The videotaped murder of George Floyd sparked millions of people to go into the streets in protest, something that we haven’t seen in this country in many years. The protests were a culmination of anger, not just about this one murder, but also anger about all the other people, especially black people, who were killed by cops before George Floyd.
There is no doubt that these protests in the streets directly led to Chauvin being convicted and sent to jail. It seems clear that the authorities, fearing more protests, worked to get Chauvin’s conviction. Chauvin became the scapegoat for the system that uses violence against the population every single day.
Is this a system that can be reformed with some changes, as some politicians would want us to believe? Of course not! A system where it took millions of people in the streets and months of protests, just to get one cop convicted, cannot be reformed. If one young woman hadn’t been there and had the courage to videotape the murder of George Floyd, would Chauvin even been put on trial?
By unanimously voting to convict Chauvin, the jury proclaimed that George Floyd’s life mattered. But it does not represent “justice”. We will have a just society only when the working class finds the way to throw out a capitalist system that sends the police against the population in order maintain its exploitation.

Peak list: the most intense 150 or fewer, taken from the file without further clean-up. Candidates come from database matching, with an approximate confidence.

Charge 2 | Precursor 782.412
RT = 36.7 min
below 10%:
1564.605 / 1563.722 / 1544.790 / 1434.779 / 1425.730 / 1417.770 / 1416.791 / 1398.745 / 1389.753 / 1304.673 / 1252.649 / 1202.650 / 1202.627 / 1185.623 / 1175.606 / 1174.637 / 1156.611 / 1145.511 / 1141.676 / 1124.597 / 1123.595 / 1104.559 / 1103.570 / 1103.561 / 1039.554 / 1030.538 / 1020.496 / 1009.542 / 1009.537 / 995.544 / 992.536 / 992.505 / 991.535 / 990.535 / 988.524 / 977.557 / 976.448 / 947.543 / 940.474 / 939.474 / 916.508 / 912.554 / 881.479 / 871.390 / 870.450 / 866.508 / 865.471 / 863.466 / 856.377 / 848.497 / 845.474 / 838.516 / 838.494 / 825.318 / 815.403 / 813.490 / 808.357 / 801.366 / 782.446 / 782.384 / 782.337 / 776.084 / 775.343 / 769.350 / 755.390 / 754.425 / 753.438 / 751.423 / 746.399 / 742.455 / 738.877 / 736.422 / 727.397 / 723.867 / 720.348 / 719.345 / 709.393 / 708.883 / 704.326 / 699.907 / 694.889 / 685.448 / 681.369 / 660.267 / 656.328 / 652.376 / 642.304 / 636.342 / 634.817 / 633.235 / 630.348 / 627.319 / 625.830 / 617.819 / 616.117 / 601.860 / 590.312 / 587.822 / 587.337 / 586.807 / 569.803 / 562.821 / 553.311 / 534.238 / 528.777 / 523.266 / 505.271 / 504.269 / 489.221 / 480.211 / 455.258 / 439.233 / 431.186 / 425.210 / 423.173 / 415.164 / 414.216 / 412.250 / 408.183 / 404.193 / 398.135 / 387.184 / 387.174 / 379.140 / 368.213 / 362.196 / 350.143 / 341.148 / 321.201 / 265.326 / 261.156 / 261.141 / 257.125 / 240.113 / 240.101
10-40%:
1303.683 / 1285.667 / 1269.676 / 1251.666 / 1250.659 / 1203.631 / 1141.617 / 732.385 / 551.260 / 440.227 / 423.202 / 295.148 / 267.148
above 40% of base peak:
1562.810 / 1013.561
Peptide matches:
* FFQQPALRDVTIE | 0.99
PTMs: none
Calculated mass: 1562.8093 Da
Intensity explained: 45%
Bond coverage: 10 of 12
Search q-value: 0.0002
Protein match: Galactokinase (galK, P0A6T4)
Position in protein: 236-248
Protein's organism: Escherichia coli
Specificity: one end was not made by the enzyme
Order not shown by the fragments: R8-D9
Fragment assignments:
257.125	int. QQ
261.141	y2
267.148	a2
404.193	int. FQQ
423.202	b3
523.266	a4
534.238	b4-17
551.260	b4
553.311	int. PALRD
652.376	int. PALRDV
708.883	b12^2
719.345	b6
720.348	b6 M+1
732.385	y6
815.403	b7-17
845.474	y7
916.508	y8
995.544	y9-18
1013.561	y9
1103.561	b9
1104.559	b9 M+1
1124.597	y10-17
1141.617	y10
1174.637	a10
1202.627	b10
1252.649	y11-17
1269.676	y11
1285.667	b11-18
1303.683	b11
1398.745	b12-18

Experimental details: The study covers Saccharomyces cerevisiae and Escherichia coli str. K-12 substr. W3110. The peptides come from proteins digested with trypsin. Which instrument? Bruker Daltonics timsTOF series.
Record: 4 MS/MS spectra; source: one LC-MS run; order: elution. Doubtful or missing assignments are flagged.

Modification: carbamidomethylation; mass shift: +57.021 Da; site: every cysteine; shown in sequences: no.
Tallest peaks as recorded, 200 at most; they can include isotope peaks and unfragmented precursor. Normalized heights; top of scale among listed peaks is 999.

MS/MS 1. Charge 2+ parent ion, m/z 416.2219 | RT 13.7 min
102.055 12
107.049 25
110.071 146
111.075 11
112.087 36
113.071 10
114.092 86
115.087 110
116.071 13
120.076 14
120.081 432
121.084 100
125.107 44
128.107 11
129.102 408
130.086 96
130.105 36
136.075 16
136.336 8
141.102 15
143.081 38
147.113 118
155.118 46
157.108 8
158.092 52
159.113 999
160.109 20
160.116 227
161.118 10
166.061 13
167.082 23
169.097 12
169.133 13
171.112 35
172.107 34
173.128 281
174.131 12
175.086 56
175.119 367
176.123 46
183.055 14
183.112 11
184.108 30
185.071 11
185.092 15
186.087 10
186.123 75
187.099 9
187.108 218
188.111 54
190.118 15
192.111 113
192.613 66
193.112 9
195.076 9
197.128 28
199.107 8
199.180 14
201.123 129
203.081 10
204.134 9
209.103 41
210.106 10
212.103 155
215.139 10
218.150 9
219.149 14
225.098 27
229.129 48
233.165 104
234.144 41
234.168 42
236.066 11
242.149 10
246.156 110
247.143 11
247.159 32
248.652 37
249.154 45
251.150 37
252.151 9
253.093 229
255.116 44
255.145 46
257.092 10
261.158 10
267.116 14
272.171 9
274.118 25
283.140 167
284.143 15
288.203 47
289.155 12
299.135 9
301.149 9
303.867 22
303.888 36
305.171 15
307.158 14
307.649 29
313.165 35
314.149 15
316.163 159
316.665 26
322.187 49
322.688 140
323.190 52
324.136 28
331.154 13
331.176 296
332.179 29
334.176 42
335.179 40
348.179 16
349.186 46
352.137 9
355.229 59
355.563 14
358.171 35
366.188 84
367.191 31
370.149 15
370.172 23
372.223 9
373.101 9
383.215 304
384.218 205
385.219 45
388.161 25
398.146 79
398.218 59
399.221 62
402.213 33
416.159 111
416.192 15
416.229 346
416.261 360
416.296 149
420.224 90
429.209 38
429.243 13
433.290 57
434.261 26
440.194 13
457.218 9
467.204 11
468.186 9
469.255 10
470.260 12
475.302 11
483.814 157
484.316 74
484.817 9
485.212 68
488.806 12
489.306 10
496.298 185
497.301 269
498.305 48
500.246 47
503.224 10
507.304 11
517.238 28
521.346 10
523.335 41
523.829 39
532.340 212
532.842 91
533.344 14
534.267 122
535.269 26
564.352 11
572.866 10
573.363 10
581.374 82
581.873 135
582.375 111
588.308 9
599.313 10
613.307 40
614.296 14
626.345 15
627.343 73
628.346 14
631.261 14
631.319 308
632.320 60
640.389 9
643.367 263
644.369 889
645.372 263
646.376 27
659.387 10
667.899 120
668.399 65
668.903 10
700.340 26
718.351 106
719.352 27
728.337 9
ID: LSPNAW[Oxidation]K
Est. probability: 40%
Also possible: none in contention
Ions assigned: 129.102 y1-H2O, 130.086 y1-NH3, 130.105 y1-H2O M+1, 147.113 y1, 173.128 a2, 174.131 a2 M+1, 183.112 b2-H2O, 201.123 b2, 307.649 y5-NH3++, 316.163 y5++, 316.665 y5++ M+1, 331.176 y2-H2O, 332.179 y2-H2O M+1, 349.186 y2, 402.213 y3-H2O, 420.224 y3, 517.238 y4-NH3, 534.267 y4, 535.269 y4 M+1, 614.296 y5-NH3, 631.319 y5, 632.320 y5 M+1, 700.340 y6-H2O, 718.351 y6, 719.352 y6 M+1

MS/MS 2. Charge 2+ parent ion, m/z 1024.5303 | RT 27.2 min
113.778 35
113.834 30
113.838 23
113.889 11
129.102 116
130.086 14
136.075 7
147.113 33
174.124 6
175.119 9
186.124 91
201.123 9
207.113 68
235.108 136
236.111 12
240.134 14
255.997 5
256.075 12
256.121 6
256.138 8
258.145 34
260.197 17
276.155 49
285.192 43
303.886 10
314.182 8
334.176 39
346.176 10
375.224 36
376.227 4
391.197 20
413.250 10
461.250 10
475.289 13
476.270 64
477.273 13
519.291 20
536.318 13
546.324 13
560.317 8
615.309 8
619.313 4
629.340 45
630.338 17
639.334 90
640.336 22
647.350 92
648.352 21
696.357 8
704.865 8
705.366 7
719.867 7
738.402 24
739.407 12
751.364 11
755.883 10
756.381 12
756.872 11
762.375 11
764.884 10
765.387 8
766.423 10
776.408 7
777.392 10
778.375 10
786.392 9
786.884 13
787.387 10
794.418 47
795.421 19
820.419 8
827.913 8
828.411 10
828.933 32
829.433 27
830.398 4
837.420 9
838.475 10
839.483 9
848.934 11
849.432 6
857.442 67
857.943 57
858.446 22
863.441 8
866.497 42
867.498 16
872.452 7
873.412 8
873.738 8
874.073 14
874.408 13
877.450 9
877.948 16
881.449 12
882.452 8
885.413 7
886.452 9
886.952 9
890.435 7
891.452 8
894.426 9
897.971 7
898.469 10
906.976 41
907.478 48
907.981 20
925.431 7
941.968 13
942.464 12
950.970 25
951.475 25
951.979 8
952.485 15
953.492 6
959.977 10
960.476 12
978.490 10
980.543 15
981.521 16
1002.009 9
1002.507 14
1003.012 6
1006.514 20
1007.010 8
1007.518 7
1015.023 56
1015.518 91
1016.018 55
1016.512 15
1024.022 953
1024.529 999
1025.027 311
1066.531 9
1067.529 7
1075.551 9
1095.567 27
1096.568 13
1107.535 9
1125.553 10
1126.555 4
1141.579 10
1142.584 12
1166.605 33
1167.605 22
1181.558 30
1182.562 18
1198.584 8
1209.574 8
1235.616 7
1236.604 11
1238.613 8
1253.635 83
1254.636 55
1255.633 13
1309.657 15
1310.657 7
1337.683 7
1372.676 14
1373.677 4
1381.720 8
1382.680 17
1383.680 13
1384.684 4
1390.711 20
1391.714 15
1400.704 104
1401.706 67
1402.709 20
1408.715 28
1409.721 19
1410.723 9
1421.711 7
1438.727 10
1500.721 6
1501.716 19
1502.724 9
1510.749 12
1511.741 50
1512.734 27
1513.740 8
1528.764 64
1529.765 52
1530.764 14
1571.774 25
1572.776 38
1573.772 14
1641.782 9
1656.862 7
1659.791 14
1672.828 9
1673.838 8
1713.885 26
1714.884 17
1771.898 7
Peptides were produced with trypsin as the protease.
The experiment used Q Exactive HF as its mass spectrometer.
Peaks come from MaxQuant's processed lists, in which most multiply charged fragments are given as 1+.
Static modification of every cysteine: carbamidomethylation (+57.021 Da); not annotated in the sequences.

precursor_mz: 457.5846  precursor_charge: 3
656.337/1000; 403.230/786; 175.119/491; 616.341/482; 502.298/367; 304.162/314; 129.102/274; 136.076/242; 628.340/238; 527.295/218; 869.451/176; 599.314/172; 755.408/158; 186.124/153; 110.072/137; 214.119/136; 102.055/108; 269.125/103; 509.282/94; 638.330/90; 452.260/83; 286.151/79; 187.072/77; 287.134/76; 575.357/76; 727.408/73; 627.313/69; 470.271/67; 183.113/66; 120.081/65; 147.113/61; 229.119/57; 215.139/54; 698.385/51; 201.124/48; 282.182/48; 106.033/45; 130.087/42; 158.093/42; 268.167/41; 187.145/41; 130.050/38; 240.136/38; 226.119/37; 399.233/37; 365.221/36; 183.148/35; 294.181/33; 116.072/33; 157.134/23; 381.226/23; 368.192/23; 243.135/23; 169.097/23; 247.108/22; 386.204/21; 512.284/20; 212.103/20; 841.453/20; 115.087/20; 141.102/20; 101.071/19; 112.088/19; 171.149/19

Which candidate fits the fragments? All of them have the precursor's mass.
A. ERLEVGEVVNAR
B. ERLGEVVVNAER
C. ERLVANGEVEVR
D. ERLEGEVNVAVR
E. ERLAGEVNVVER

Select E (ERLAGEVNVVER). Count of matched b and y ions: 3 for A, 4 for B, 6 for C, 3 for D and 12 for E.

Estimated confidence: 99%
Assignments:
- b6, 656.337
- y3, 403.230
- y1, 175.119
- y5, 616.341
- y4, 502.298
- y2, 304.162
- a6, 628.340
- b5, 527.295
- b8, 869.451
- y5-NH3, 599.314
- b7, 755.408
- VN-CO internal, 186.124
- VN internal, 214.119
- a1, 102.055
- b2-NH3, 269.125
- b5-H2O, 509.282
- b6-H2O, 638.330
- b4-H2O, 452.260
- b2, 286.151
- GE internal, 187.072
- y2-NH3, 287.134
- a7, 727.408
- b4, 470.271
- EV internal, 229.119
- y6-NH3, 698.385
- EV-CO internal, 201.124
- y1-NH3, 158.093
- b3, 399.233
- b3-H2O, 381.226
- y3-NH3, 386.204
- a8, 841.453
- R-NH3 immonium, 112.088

Apr 26, 2021
If Ford actually cared to see us vaccinated, they wouldn’t be asking people to come to Gate 4 Fitness Center on their own time, and also not offering it to family members. Vaccinations are now more available elsewhere, closer to home.
It would make more sense to park mobile clinics on-site or do it in Medical. Have them available for all three shifts and relieve people so they can go, like they do for blood drives.
They should be making it as easy as possible for workers who want to get vaccinated. After all, it’s a damn pandemic!
Apr 26, 2021
The U.S. Supreme Court ruled in favor of allowing judges to sentence juveniles to life without parole. The case they were considering in making their decision was that of Brett Jones, from Mississippi, who was 15 when he stabbed his grandfather to death. His grandfather found him with his girlfriend in his bedroom and the two had argued before the stabbing.
With this decision, the current justices effectively overturned a previous Supreme Court ruling from 2012 banning mandatory sentencing of life without parole by judges without taking the defendant’s age into account. A later Supreme Court decision, in 2016, said the 2012 decision should be applied retroactively. It was those two decisions, in fact, that eventually allowed Brett Jones to appeal his current sentence of life without parole before the Supreme Court.